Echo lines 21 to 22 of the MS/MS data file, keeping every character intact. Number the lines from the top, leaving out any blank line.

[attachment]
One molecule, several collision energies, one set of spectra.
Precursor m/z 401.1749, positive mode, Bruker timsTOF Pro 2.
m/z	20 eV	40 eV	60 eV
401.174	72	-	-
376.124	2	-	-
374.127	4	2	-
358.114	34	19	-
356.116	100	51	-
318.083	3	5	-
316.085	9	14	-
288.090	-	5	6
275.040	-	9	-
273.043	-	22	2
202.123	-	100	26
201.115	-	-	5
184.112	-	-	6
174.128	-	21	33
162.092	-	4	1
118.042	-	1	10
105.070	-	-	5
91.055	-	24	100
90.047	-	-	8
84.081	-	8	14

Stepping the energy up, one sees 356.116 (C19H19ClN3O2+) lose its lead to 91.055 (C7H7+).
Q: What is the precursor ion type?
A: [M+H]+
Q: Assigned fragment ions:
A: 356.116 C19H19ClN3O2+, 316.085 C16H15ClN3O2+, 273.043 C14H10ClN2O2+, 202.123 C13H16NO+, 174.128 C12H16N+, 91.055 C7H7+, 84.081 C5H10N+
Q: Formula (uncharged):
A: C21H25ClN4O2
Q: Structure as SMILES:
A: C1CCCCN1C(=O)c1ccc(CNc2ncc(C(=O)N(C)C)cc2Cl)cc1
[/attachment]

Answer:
91.055	-	24	100
90.047	-	-	8